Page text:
Town hall bosses are in "the last chance saloon" if they want a role to play in raising standards in schools, the head of Ofsted has warned.
Sir Michael Wilshaw said questions were being asked, especially following the alleged "Trojan horse" school takeover plot in Birmingham, about whether local authorities should take any part in school improvement in the future.
In a speech to the Association of Directors of Children's Services, he said that council education leaders should be concerned about their role being cut further if they do not use their remaining powers to intervene in failing schools wisely.
Sir Michael told the conference in Manchester that councils can already take action if they have concerns, but few were doing so.
He said that councils' responsibilities were enshrined in statute, adding: "The question is, are you taking those responsibilities seriously and are you stepping up to the plate, or have you already thrown in the towel?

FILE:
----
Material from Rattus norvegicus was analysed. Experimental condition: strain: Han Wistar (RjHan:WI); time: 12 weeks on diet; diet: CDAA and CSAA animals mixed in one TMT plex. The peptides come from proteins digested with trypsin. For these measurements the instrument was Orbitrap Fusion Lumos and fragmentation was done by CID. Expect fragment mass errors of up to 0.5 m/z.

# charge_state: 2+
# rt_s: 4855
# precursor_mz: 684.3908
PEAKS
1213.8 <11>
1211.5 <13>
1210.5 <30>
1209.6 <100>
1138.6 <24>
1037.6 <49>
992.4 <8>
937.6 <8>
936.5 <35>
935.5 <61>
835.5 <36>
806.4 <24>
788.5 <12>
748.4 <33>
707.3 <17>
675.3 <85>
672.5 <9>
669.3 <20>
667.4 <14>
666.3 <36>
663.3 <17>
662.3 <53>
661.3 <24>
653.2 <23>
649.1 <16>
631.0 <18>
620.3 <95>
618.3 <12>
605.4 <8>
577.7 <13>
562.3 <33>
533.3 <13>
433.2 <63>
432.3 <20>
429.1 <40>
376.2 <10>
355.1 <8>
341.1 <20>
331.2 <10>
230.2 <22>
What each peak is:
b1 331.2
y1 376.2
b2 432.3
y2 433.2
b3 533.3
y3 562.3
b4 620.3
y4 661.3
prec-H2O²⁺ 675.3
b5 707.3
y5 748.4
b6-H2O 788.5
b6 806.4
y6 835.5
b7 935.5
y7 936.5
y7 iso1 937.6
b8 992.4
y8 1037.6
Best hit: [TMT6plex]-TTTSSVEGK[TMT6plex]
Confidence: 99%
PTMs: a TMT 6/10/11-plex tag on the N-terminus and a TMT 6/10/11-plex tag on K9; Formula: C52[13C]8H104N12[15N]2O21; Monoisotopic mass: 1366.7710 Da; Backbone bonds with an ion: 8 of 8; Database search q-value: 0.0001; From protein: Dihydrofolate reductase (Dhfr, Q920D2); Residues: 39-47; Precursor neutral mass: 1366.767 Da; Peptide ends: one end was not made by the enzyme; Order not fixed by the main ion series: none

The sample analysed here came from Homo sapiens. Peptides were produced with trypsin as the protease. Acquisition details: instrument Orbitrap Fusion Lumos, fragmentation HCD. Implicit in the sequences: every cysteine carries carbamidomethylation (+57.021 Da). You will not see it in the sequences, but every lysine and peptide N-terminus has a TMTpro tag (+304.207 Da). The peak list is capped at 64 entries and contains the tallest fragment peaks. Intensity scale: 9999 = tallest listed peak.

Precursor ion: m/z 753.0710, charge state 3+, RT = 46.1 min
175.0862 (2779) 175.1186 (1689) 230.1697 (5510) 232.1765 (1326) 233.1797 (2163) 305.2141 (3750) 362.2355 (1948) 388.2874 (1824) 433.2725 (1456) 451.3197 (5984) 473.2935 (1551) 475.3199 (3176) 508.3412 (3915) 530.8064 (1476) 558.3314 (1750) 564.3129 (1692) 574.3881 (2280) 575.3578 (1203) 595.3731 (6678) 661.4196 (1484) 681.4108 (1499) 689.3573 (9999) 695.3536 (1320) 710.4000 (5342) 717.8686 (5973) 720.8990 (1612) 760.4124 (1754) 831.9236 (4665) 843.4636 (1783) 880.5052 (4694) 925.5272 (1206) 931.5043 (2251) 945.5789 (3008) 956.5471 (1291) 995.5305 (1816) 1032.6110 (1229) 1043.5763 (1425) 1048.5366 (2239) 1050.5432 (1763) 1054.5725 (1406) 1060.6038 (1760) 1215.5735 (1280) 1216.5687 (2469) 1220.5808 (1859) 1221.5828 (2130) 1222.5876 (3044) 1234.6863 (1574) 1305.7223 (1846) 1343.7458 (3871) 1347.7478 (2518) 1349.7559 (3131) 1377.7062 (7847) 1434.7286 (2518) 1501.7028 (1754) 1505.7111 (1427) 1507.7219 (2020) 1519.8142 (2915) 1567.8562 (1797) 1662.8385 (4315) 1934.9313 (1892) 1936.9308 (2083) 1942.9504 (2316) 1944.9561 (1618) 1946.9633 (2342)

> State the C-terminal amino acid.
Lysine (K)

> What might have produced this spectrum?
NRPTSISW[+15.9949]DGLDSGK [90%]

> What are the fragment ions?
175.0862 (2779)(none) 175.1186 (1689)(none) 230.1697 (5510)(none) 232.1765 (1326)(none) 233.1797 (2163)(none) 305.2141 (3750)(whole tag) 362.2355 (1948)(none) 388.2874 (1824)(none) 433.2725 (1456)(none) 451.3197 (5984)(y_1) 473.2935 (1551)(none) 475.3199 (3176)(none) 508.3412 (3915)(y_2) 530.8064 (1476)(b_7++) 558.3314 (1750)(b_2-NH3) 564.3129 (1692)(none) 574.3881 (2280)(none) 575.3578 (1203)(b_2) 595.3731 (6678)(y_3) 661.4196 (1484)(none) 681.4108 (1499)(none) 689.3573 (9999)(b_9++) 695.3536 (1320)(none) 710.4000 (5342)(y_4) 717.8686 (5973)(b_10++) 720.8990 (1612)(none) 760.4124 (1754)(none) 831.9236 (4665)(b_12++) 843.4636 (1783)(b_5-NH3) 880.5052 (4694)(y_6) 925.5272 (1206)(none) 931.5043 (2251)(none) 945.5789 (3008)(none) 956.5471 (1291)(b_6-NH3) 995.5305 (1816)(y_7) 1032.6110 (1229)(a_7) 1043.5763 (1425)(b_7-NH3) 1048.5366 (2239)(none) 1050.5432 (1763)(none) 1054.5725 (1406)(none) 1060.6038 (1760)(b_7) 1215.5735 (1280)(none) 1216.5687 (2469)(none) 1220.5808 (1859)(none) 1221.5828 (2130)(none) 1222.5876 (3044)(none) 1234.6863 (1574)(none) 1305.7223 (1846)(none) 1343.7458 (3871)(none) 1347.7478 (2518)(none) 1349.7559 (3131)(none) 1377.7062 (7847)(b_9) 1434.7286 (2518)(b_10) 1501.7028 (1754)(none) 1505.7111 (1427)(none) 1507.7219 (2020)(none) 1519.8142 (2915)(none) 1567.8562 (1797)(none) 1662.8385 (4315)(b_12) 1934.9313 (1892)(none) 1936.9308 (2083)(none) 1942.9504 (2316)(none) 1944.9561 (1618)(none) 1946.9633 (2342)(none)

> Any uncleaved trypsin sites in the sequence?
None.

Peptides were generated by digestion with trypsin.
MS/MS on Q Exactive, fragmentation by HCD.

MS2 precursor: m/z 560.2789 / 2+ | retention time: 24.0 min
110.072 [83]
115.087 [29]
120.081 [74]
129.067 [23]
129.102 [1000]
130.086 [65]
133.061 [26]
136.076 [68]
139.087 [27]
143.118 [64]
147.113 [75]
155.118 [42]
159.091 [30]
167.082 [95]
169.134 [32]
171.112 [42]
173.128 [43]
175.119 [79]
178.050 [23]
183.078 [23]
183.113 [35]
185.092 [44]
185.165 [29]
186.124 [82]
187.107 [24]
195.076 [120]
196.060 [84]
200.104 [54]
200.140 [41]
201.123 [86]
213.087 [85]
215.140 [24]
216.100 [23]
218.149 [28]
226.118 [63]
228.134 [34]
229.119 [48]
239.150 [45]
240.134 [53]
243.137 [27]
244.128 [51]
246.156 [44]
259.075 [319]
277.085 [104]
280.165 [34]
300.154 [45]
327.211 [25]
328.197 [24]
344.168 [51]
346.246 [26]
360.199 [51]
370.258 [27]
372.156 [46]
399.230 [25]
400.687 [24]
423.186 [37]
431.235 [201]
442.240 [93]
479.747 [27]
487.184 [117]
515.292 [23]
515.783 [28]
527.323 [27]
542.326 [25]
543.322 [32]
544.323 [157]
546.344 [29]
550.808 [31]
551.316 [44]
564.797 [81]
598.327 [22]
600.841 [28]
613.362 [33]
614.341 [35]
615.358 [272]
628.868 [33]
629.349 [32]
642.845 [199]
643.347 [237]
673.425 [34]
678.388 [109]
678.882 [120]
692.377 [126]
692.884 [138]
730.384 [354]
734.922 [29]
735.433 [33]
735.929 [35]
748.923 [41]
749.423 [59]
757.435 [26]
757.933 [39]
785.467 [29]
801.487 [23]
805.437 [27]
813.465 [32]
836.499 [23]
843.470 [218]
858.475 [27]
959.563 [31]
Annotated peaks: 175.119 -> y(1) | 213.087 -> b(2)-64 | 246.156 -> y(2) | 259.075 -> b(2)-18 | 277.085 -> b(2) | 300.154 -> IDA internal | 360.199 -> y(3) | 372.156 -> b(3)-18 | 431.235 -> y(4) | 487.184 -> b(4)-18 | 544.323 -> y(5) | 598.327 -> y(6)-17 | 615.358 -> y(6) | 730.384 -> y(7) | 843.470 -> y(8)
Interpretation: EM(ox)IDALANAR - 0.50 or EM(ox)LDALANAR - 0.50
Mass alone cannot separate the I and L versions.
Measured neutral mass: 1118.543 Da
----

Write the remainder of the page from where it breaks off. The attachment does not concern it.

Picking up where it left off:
"In all honesty, I have to say that the evidence is, at best, mixed and that is worrying.
"Worrying, because, as I said last year, local authorities, to use an old cliché, are drinking in the last chance saloon in relation to their role and function to raise standards in our schools.
"Your concern should be that if you do not use your remaining powers wisely, the political pressure to curtail your role further will only increase. Indeed, to continue the analogy – the pub might shut, the last drinker turfed out and the brewery turned into a free school."
The Ofsted chief inspector said that while there are exceptions, many Westminster politicians see councils as part of the problem in raising school standards, rather than the solution.
"At best, they perceive the type of sluggish and half-hearted local authority response to emerging problems, which we have seen and reported on in Birmingham, as all too typical," Sir Michael said.
"At worst, they suspect some councils are actively colluding with those who have an interest in resisting change."
Last month Ofsted issued a damning verdict on the running of a number of schools in Birmingham.
Five schools in the city were placed in special measures after a series of inspections in the wake of the "Trojan Horse" allegations of a takeover plot by hardline Muslims.